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What is “Good Debt” And Should I Have Any?

That old adage “It takes money to make money” sums up the idea behind the phrase good debt.

That old adage “It takes money to make money” sums up the idea behind the phrase good debt. Taking out student loans to pay for a college education is a great example of good debt. So is getting a mortgage on a home or rental property or borrowing to fund a small business.

Loans for all of these have at least the potential to make money in the future as the business grows, you secure a higher salary because of a degree or the value of real estate appreciates. Of course, there is always risk even with good debt but the idea is that there is at least the chance for appreciation of the expenditure.

Students with large student debt realize the limitation of good debt despite the name because any debt may become difficult to pay. As those graduating in 2008 discovered, high paying jobs are not always available when you start looking for one. So, understand the risk involved.

Borrowing for a home is most likely the largest purchase a person will make in a lifetime, so it is critical to get it right. Take care to not buy house that is above your ability to comfortably pay. A home mortgage is one of the few ways the average person can leverage their money. Mortgages only require 20% down on the property and so in a strong housing market, the loan is worth the risk as long as the monthly payments can be made. The housing crisis left hundreds of thousands underwater on their homes and are still struggling to break even. Many mortgages especially subprime mortgages went into default so don’t forget the lessons of the recent past.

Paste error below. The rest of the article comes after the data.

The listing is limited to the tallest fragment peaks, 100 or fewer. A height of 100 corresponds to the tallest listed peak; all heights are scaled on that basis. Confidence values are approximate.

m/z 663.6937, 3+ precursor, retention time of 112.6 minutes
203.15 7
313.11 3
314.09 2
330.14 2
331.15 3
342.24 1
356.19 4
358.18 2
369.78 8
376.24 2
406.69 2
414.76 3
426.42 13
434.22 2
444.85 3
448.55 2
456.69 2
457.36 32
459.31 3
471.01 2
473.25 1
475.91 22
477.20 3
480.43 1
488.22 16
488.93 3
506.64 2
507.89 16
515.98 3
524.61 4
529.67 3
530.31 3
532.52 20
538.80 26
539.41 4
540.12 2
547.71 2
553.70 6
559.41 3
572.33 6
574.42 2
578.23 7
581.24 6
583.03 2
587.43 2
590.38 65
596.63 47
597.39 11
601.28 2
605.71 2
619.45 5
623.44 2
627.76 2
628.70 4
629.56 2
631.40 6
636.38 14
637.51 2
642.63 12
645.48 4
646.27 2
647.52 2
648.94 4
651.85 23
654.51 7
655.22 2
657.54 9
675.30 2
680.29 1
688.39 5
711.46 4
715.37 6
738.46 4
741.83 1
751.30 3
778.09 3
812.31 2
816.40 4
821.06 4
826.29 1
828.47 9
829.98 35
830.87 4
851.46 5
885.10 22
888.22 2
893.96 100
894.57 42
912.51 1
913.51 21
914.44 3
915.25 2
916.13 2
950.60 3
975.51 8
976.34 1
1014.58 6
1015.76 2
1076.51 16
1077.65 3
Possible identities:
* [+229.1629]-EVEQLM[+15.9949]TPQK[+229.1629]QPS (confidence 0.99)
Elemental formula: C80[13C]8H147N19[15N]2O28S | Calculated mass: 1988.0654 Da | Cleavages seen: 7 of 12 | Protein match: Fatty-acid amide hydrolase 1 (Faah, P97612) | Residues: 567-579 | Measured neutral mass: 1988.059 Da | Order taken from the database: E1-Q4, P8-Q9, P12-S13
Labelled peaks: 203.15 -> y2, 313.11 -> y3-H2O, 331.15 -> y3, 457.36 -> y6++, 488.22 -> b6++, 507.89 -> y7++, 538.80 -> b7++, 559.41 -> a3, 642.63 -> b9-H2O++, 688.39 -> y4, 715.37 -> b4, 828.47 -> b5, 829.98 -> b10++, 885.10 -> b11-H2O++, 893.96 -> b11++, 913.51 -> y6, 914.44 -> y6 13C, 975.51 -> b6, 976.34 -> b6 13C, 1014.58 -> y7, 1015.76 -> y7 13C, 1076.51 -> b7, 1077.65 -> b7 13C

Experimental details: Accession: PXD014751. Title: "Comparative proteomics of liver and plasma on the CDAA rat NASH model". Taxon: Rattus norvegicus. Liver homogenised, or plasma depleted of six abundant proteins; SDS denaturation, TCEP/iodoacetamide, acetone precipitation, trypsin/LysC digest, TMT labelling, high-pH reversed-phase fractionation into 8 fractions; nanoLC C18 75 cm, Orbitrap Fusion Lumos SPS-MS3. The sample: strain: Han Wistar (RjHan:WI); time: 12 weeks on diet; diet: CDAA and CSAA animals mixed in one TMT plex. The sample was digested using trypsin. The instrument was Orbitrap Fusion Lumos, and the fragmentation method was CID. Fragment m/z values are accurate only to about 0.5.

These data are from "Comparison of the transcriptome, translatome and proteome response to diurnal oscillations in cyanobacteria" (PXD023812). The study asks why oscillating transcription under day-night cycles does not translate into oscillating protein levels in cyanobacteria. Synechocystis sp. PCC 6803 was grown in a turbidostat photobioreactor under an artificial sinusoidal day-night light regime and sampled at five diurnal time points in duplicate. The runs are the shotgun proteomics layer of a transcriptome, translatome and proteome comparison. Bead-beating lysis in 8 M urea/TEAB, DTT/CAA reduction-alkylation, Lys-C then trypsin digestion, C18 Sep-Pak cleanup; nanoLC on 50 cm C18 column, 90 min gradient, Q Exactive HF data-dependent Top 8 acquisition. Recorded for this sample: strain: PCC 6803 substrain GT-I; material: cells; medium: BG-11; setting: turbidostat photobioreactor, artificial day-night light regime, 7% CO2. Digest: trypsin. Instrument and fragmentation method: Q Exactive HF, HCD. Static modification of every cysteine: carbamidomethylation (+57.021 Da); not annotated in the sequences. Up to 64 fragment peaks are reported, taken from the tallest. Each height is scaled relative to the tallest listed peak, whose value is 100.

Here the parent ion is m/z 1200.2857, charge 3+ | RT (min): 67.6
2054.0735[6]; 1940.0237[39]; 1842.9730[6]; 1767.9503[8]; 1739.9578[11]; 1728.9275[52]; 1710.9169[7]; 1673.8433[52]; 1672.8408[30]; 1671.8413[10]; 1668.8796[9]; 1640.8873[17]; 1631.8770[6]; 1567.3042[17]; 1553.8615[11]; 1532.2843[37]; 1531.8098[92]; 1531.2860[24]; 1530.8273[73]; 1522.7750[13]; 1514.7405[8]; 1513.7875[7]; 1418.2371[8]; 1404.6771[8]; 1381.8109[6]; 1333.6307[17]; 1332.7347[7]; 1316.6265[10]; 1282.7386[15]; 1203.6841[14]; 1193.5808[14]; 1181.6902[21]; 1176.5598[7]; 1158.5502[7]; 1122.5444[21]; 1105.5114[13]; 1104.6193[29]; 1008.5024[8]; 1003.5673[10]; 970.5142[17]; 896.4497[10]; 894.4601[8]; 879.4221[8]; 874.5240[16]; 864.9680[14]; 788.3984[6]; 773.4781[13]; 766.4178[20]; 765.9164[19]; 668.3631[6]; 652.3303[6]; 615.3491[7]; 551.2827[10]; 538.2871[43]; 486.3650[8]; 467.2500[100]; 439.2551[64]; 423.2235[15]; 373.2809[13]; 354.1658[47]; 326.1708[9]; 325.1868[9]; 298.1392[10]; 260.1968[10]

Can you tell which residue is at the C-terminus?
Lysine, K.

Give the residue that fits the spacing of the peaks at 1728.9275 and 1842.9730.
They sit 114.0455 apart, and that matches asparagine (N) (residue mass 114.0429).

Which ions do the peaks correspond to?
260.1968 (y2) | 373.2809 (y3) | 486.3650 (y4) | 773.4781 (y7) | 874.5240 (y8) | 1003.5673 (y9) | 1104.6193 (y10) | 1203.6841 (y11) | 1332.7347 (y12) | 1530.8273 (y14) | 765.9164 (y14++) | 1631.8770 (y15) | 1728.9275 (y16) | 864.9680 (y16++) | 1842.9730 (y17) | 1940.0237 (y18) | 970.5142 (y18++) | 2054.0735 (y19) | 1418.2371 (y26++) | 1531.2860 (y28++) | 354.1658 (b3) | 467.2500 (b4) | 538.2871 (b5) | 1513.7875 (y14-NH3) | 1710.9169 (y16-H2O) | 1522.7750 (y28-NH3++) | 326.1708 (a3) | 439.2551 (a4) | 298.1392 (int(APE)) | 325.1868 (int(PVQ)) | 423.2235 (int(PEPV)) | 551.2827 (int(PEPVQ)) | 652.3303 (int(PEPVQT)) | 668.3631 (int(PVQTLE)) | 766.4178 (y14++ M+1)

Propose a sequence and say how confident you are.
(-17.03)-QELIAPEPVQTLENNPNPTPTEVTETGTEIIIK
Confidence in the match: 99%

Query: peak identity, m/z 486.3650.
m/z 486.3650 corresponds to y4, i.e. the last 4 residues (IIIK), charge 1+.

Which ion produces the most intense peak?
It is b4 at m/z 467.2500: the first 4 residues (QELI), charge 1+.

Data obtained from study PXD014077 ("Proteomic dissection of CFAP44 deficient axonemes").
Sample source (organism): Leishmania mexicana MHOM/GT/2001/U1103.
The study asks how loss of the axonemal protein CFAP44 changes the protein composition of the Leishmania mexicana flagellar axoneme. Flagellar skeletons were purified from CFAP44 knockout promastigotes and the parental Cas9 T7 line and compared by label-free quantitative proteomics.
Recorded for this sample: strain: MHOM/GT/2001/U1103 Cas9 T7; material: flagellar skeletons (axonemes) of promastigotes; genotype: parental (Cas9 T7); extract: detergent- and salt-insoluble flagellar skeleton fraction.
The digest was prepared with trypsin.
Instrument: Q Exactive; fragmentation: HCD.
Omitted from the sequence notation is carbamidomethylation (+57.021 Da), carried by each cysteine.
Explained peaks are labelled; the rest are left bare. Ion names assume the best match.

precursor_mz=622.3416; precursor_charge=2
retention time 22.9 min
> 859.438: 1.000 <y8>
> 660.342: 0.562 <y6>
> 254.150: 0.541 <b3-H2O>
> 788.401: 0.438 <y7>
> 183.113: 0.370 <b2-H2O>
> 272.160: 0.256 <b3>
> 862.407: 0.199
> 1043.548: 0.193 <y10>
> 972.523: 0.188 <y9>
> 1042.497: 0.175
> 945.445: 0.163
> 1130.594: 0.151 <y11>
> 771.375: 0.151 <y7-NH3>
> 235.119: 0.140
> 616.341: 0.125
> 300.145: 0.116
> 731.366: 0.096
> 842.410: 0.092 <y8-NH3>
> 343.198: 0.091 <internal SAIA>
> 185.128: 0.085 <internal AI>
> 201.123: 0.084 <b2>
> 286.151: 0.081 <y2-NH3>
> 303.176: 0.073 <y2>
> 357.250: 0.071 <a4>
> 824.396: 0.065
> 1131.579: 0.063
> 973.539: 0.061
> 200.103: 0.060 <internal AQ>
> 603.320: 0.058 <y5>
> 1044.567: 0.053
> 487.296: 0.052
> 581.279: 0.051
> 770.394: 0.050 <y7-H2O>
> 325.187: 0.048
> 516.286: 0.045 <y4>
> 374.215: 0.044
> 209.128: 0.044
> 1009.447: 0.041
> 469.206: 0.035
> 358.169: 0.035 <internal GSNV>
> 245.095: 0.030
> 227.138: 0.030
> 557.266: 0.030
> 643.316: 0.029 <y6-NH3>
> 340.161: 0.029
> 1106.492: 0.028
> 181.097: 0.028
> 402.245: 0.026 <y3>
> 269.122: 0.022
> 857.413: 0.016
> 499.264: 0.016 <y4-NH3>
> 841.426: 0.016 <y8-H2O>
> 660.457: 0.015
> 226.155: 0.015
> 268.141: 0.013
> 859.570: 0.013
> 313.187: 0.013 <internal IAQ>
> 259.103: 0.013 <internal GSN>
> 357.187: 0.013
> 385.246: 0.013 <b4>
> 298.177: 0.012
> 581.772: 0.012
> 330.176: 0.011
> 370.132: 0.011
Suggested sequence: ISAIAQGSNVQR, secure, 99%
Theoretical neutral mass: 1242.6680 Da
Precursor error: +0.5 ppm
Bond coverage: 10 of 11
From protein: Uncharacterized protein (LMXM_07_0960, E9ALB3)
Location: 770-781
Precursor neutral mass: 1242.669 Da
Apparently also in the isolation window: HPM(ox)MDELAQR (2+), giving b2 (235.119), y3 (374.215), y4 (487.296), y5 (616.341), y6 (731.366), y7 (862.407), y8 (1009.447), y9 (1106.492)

The opposite of good debt is bad debt. Debt used to finance DEPRECIATING assets such as cars and boats and goods bought with credit cards such as clothing have values that, for the most part, decline as soon as they are purchased. Credit cards that can’t be paid off every month are particularly damaging as interest on the debt accrues and compounds making that $100 sweater cost $150 or more.

An excess of any type of debt can be a burden that is difficult and maybe impossible to overcome. Always consider limiting debt whether good, or especially bad, when planning a budget. Your financial future depends on it.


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About the Author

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Lorraine Ell

CEO and Senior Financial Advisor

As the CEO and co-owner of Better Money Decisions (B$D) Lorraine is excited to help others solve challenging financial problems. For those experiencing dramatic change such as divorce, retirement, or the loss of a loved one she is a dedicated advisor and acts as equal parts investment manager, financial planner, coach, and personal guide. It’s her mission to help families lead their best financial lives.

Author of the book, Bozos, Monsters and Whiz-bangs: Bad advice From Financial Advisors and How to Avoid it!, Lorraine is also frequently quoted in MarketWatch, Investment News, Investor’s Business Daily, Yahoo Finance, and The Wall Street Journal.